Dress Code Protest Fails to Sway Federal Judge

     SCRANTON, Pa. (CN) – Two students lost a post-trial motion to challenge the constitutionality of their school district’s dress code after a jury tossed the case.



     Caterina Anna Scicchitano and Don Filippo Scicchitano filed suit in February for penalties they faced at the Mount Carmel Area School District because of their protest against a new dress code the district adopted in 2000.
     It called for khaki slacks and golf shirts of specified colors for boys, while girls had to abide by certain skirt lengths. The code also proscribed baggy pants and various logos.
     The Scicchitanos say they began wearing nonconforming clothes that year, when Caterina was in fifth grade and Don was in sixth grade. Caterina ultimately withdrew from the school, and her brother was expelled in two consecutive years.
     They had decided to “exercise their constitutional right to protest the dress code because they felt the dress code limited their ability to express their individuality,” U.S. District Judge James Munley explained in a ruling last week. “The plaintiffs also objected to the dress code because it prohibited some liturgical colors of religious importance to them. The parties came to an agreement that permitted plaintiffs to wear logos protesting the dress code, so long as the clothing otherwise complied with the code.”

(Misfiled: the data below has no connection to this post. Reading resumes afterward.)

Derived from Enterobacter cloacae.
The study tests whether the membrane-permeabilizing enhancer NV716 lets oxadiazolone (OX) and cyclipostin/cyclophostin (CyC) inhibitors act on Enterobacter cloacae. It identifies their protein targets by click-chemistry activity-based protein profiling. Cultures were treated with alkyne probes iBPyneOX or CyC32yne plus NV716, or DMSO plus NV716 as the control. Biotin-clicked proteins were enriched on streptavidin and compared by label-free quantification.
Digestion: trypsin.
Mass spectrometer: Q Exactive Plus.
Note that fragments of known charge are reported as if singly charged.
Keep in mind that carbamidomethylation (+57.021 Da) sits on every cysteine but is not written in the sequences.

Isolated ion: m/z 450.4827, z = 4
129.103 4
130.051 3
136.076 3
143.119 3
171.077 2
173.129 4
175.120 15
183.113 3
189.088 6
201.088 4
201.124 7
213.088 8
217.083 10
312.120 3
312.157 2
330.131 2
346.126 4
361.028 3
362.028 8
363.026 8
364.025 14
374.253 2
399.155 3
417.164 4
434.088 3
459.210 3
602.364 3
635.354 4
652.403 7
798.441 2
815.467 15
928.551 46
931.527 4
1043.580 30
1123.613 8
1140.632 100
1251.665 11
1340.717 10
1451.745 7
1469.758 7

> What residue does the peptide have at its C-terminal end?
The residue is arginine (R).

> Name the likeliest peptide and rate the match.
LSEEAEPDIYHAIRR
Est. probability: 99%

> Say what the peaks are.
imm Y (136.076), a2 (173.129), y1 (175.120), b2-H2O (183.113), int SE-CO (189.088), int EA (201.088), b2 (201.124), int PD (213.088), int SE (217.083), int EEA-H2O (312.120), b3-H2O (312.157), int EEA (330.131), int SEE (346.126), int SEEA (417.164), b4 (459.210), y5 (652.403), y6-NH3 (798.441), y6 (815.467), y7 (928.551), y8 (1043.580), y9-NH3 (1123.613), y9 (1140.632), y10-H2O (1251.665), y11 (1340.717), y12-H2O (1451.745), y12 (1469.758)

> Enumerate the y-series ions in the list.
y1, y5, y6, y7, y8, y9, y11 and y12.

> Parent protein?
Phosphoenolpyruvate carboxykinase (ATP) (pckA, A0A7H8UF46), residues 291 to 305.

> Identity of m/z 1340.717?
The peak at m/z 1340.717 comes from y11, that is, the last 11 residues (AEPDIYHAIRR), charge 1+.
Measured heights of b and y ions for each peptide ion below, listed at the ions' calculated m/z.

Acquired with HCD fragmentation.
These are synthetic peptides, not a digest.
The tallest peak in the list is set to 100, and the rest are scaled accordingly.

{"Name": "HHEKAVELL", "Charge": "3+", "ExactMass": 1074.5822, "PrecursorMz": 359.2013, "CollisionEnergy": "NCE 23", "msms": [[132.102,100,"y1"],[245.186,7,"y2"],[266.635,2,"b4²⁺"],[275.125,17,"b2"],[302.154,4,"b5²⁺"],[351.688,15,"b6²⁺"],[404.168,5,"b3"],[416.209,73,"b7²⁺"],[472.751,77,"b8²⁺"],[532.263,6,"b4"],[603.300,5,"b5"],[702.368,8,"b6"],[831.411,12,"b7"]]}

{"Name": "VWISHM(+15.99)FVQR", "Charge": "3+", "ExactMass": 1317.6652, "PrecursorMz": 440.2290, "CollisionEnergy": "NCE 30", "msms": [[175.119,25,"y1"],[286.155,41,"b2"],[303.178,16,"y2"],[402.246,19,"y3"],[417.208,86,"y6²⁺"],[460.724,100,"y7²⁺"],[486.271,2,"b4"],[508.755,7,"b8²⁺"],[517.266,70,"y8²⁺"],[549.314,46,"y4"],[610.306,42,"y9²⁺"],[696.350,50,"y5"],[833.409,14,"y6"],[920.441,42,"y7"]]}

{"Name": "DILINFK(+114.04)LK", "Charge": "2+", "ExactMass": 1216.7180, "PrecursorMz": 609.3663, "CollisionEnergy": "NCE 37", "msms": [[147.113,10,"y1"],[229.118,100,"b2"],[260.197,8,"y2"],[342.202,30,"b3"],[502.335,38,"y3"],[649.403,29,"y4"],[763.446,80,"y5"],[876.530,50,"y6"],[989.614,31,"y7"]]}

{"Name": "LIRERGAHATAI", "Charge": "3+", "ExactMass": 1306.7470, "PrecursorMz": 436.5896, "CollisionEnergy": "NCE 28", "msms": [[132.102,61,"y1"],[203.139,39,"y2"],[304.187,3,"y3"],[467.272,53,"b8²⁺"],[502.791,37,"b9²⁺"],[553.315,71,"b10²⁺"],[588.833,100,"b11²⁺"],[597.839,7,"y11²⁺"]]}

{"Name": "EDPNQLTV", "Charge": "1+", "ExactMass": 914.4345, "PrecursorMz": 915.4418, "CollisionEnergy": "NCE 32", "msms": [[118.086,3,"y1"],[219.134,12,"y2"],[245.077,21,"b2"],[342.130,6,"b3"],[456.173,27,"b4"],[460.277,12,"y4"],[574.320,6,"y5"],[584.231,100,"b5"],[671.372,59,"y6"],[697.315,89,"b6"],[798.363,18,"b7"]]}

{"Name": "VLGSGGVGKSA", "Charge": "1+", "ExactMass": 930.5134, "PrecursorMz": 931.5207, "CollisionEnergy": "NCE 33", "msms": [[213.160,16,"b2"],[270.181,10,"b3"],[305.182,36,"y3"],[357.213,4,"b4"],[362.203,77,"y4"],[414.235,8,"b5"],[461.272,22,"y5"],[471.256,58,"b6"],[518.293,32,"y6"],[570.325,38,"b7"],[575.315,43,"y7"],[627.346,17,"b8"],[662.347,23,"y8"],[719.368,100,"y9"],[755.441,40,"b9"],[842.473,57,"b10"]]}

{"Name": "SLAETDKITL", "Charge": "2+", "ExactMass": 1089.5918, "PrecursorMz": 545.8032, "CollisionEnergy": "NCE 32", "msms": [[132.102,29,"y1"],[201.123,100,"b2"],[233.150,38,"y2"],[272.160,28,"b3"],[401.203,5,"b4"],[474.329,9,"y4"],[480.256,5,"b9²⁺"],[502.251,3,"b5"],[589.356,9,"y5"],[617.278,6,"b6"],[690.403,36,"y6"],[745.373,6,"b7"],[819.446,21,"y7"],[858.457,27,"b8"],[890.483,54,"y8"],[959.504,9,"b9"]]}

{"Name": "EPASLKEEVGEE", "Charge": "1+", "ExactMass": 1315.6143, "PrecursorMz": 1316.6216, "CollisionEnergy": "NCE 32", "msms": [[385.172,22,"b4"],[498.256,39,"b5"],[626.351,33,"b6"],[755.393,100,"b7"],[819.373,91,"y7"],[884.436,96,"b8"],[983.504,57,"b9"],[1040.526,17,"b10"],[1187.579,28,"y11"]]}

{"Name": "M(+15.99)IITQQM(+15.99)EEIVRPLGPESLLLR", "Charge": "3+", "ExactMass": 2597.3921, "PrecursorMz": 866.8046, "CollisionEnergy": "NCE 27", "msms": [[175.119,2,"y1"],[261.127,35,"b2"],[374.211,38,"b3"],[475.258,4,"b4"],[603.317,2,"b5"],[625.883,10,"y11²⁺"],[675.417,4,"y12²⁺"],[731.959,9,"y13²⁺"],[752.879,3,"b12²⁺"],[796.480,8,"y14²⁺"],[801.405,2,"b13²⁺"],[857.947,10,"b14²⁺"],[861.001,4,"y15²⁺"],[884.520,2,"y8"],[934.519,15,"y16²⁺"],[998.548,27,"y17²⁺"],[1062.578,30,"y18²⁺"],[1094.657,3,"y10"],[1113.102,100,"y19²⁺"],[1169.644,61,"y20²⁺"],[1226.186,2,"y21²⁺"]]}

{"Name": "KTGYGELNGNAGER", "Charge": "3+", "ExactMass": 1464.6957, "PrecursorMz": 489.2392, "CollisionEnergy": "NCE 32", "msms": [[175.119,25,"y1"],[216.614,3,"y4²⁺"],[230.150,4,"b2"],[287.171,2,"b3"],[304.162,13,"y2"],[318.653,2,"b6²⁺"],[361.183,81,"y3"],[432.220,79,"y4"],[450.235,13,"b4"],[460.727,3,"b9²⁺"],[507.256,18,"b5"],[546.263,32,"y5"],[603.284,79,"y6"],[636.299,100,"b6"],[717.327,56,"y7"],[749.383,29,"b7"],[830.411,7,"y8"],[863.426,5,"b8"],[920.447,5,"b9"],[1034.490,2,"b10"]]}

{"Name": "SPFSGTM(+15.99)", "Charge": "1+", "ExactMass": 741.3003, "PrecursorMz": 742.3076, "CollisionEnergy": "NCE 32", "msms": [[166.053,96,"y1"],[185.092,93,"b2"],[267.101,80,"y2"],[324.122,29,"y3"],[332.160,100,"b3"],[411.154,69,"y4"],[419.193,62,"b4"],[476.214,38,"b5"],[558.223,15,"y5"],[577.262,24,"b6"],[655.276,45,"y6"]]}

The three-day trial was called to distinguish whether the school district had disciplined the Scicchitanos for dress code violations or as retaliation for their protest of the code.
     Various school officials received qualified immunity since the court failed to find “a clearly established constitutional right at the time of the actions in question.”
     After the jury determined the school district had not infringed on the Scicchitanos’ free-speech rights, the plaintiffs filed post-trial motion.
     Munley ruled, however, that the First Amendment protected the students only when they wore approved clothing with protest logos. Since the school took disciplinary action only when the students wore exceeded that limitation, they do not have a case, he explained.
     The judge also said that the school officials had properly received immunity from the case.
     Lacking evidence that the Scicchitanos were not singled out for protesting the dress code, Munley also agreed that the district treated all students violating the dress code equally.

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